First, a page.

David Fromkin is professor of international relations, history, and law at Boston University. His earlier publications include In the Time of the Americans: FDR, Truman, Eisenhower, Marshall, MacArthur, The Generation That Changed America’s Role in the World (1995) and A Peace to End All Peace: Creating the Modern Middle East, 1914-1922 (1989), a well- written discussion of the diplomatic origins of the modern Middle East that was a best-seller and a finalist for both the National Book Critics Circle Award and the Pulitzer Prize. Unlike some academics, Fromkin writes for the general reader and not just the specialist, and this book is no exception.
The Way of the World has many predecessors. Fromkin refers to one, H. G. Wells’s The Outline of History: Being a Plain History of Life and Mankind (1920), but there are many others who have attempted to encompass all of history, from Sir Walter Ralegh in the seventeenth century to Arnold Toynbee in his twelve-volume A Study of History (1934-1961). Few, however, have told the story in such a limited space—just 220 pages of text. Needless to say, much “history” has been left out, but Fromkin’s intent is not to relate all of history in a relatively short book; instead, he “concentrates mostly on the lives that led to the only civilization still surviving, the scientific one of the modern world and the prospects before it.” Also, as might be expected from a student of international relations, his interest and thus his focus in this work is not on literature or music or even science itself but rather on what he calls the high drama of politics and war. The Way of the World tells a selective story of the past, choosing to highlight only what “explains” the present and suggests the future.
Fromkin’s inclusion of Wells is apposite. Wells’s universal history is largely the epic of human progress rather than the story of decline, which was the theme of Oswald Spengler’s The Decline of the West: Form and Actuality (1926). Like Wells’s work, Fromkin’s work is also the tale of humanity’s evolution and progress, and he obviously believes that the late twentieth century world and its history have reached their apogee of development—thus far. To arrive at the place where humanity resides today, The Way of the World takes the reader through eight milestones or turning points of history. These are presented in short chapters, roughly arranged in chronological order. “Becoming Human” deals with humanity’s biological evolution from the early hominids of Africa four million years ago to the emergence of Homo sapiens. The second milestone was “Inventing Civilization,” and here the emphasis is on the birth of civilization in the Middle East beginning with the Sumerians and Egyptians. Despite the title, unfortunately there is relatively little discussion of the origins of civilization in China, and civilization in the Indus River region gets very short shrift, which is understandable given Fromkin’s opinion that those civilizations ultimately failed and lost out to the West and its scientific modernism. The origins of Western civilization were in the early Middle East, and that Western emphasis continues throughout The Way of the World.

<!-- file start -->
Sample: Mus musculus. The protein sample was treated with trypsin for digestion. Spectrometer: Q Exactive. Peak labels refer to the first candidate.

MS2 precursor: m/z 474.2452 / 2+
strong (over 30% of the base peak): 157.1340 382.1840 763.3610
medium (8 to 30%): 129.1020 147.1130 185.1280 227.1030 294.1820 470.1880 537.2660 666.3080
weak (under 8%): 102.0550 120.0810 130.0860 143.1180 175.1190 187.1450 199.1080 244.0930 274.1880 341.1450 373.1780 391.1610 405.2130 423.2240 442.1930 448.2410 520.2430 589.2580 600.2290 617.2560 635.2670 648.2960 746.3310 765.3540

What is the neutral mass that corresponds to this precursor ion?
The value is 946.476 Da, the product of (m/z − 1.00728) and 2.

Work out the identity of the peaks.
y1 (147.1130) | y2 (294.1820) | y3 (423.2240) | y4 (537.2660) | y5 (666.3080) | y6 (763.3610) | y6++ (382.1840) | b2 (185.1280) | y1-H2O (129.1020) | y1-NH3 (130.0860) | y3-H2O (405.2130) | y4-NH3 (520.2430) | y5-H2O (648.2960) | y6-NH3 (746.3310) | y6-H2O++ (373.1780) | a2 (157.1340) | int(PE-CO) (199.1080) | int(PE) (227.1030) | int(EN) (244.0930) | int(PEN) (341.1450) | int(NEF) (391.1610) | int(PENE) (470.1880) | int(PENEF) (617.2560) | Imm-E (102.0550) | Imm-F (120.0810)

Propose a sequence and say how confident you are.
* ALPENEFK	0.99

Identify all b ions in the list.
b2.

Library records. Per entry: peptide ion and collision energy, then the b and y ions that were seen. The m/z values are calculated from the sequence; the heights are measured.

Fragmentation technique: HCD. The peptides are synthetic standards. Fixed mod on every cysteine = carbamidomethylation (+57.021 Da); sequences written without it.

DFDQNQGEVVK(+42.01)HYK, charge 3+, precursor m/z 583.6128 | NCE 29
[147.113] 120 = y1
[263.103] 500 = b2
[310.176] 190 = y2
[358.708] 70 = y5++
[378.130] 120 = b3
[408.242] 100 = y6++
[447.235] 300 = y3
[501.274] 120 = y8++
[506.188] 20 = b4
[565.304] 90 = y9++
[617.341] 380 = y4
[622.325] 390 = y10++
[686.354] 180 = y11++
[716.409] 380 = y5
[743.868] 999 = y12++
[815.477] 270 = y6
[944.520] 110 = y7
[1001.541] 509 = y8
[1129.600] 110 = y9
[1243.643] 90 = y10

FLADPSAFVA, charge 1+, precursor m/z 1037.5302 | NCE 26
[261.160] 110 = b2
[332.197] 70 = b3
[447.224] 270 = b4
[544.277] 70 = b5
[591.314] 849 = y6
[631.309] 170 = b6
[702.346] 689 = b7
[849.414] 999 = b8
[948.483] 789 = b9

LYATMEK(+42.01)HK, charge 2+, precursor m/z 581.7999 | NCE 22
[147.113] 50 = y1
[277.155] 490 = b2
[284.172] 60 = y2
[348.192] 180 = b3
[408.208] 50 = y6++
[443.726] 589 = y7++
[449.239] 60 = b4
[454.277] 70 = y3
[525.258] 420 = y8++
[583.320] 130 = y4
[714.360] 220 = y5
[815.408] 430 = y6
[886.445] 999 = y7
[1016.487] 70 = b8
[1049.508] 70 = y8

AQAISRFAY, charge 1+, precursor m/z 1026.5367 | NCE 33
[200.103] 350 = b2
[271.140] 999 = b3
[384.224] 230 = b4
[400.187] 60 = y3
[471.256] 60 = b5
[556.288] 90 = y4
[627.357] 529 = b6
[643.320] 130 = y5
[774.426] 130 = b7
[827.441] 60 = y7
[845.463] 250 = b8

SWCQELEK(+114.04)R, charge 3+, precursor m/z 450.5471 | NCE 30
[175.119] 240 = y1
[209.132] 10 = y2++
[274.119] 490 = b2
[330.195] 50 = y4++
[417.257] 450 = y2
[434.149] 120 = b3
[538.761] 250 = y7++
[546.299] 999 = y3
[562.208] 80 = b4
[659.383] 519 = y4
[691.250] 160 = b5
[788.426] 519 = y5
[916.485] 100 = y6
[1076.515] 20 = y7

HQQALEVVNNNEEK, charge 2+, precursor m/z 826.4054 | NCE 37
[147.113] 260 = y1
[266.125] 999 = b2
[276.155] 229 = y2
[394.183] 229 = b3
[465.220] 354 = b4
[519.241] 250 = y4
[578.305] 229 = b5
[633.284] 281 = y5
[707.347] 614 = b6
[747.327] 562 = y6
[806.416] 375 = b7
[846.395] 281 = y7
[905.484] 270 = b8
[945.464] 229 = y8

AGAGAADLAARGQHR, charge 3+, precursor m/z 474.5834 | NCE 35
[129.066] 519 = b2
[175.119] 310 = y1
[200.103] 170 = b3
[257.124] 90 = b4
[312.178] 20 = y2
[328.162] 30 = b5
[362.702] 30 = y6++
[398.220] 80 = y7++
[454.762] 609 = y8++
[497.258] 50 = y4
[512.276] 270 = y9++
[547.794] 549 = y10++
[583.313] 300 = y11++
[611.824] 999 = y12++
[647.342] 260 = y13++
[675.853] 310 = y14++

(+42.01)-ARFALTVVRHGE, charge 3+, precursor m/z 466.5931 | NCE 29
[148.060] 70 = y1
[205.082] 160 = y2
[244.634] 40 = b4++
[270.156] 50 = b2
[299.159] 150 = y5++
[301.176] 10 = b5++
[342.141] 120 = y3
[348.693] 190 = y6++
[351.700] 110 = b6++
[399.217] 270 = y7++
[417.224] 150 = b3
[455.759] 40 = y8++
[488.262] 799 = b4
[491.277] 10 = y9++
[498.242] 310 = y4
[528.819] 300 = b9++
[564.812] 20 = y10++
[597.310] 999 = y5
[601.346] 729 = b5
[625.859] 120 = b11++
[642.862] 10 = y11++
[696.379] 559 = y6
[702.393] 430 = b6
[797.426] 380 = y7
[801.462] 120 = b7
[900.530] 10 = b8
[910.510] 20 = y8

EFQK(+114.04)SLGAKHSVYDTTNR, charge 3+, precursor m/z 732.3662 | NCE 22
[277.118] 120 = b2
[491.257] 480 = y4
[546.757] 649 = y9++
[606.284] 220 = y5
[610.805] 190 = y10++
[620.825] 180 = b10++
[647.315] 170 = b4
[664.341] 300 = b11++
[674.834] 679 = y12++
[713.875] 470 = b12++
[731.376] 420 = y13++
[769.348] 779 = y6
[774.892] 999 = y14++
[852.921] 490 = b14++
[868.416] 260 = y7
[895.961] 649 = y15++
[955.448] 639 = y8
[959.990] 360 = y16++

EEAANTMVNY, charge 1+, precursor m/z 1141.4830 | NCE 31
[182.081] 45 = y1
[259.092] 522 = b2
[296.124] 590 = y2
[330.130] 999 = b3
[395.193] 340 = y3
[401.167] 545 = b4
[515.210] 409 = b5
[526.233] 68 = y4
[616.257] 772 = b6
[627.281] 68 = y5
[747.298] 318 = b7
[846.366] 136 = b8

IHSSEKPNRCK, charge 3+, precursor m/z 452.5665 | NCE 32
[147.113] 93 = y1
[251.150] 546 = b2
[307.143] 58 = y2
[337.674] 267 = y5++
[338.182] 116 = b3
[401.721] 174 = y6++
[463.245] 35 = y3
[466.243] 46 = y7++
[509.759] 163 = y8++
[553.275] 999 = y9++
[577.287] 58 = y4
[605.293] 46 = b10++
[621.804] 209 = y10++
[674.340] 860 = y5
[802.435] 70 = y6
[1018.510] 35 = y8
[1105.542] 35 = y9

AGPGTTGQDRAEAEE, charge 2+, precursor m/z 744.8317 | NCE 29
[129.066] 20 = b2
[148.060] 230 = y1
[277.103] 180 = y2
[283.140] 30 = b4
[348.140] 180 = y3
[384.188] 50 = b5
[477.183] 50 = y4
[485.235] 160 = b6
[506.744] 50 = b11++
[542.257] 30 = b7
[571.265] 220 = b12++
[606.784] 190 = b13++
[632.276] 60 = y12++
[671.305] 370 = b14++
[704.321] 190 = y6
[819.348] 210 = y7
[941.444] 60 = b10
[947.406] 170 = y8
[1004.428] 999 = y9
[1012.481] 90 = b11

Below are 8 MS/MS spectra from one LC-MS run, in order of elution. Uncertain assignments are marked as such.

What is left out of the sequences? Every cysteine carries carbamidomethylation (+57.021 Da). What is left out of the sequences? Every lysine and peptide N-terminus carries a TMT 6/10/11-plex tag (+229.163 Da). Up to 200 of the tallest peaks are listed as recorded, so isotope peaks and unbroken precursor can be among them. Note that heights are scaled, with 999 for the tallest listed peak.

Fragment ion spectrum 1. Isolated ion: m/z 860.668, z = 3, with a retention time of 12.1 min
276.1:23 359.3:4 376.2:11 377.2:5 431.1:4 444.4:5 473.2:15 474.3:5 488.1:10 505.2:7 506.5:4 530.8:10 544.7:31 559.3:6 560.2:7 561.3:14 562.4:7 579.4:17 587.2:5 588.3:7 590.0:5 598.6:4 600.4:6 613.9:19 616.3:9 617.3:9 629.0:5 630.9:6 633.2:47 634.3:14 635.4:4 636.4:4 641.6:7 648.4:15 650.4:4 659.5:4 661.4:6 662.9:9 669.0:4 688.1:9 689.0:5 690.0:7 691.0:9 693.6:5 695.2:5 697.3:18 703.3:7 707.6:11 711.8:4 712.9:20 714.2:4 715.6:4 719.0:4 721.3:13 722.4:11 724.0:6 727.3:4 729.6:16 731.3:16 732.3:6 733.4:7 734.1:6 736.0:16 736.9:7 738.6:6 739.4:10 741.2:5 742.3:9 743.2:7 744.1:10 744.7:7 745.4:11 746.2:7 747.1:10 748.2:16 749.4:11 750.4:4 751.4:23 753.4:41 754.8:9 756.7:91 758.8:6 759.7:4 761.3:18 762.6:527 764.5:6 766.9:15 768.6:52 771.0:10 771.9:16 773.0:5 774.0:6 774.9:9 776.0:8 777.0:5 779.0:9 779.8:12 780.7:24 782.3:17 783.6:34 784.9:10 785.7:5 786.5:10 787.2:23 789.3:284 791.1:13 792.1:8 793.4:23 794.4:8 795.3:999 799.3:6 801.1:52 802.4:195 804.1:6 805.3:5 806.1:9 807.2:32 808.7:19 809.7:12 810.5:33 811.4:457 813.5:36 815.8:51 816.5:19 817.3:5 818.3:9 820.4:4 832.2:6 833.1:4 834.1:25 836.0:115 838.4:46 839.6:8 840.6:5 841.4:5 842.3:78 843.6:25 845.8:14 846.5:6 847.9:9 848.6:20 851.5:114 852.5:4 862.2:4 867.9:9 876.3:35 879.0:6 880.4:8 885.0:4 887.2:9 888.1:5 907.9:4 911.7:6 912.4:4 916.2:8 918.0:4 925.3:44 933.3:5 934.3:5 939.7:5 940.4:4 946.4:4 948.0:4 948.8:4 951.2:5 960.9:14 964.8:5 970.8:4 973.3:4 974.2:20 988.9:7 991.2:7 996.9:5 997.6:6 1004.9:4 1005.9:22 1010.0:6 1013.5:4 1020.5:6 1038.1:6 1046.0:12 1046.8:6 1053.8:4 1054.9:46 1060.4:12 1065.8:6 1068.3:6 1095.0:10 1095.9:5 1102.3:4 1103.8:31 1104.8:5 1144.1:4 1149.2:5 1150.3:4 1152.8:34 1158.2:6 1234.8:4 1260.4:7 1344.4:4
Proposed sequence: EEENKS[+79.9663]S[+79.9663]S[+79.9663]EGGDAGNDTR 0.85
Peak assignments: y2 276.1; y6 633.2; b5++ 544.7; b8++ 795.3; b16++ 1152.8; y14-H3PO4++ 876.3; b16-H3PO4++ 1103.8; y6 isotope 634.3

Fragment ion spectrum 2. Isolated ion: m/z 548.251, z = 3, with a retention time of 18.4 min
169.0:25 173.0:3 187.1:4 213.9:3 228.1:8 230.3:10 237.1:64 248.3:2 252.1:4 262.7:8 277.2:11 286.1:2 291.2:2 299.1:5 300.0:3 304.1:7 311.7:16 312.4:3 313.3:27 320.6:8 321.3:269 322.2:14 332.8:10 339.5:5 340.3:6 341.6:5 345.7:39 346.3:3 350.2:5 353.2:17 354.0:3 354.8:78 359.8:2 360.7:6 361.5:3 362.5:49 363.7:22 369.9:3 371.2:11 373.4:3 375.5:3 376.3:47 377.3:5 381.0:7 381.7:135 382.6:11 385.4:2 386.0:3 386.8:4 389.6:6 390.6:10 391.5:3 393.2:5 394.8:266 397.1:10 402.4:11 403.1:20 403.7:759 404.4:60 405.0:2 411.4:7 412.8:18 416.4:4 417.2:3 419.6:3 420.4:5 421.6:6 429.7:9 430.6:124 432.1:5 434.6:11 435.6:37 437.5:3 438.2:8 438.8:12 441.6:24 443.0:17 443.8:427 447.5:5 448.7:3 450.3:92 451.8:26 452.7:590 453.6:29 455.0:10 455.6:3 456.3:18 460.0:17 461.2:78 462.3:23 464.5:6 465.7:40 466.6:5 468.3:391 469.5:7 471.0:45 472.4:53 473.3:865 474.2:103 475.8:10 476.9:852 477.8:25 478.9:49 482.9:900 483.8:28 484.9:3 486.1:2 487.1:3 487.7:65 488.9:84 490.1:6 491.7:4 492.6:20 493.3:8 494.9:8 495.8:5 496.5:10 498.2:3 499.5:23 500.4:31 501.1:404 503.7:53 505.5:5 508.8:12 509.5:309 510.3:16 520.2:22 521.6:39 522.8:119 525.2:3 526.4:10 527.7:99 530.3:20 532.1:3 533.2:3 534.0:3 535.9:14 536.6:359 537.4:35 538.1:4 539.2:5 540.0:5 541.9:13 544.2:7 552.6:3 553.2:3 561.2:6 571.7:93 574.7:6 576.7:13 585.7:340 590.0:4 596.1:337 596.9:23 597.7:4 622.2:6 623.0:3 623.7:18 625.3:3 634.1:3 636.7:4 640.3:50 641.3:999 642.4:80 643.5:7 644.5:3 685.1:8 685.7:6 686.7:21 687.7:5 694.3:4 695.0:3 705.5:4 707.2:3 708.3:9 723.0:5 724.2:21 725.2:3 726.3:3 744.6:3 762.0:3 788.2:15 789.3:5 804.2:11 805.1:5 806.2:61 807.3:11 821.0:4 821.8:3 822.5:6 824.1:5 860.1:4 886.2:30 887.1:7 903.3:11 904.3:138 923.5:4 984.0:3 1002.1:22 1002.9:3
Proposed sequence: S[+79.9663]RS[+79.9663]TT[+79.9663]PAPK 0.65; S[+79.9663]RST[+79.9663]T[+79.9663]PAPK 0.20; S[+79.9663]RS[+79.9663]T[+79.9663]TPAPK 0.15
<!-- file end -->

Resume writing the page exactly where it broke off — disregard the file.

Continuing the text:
Fromkin’s third turning point in the evolution of human progress he calls “Developing a Conscience,” and here, too, westerners receive the attention. Although he mentions—almost in passing—Lao-tzu, Zoroaster, Vardhamāna (and Jainism), Buddhism’s Siddhārtha Gautama, and K’ung Futzu/Confucius, the development of Fromkin’s “conscience” was primarily the result of the Jews and particularly the Greeks, and far more space is allotted to the Greek wars of the fifth century b.c.e. than any other subject in the chapter. If one desires more than a superficial discussion of Eastern religions and philosophies, one is advised to go elsewhere.
The fourth stepping stone was what Fromkin refers to as “Seeking a Lasting Peace,” and here the concentration is upon the conquests and accomplishments of Alexander the Great and the development of the Roman Empire, with China’s imperial history receiving only a brief mention. To Fromkin, Alexander was one of history’s most significant figures because he set the standard of humanity’s potential, an exemplar of how far humans might endeavor to reach and achieve. Not every reader will place Alexander at such a pinnacle, and the one source he refers to would be considered out of date by many historians, but The Way of the World is much more a personal and interpretive view of the past and of the future than rediscovering and understanding the past for its own sake.
“Achieving Rationality” is the fifth of humanity’s crucial steps, and here Fromkin discusses the history of western civilization in the years between 1000 and 2000 c.e. Undoubtedly the most far-ranging—and disjointed—chapter in The Way of the World, “Achieving...
(The entire section is 2052 words.)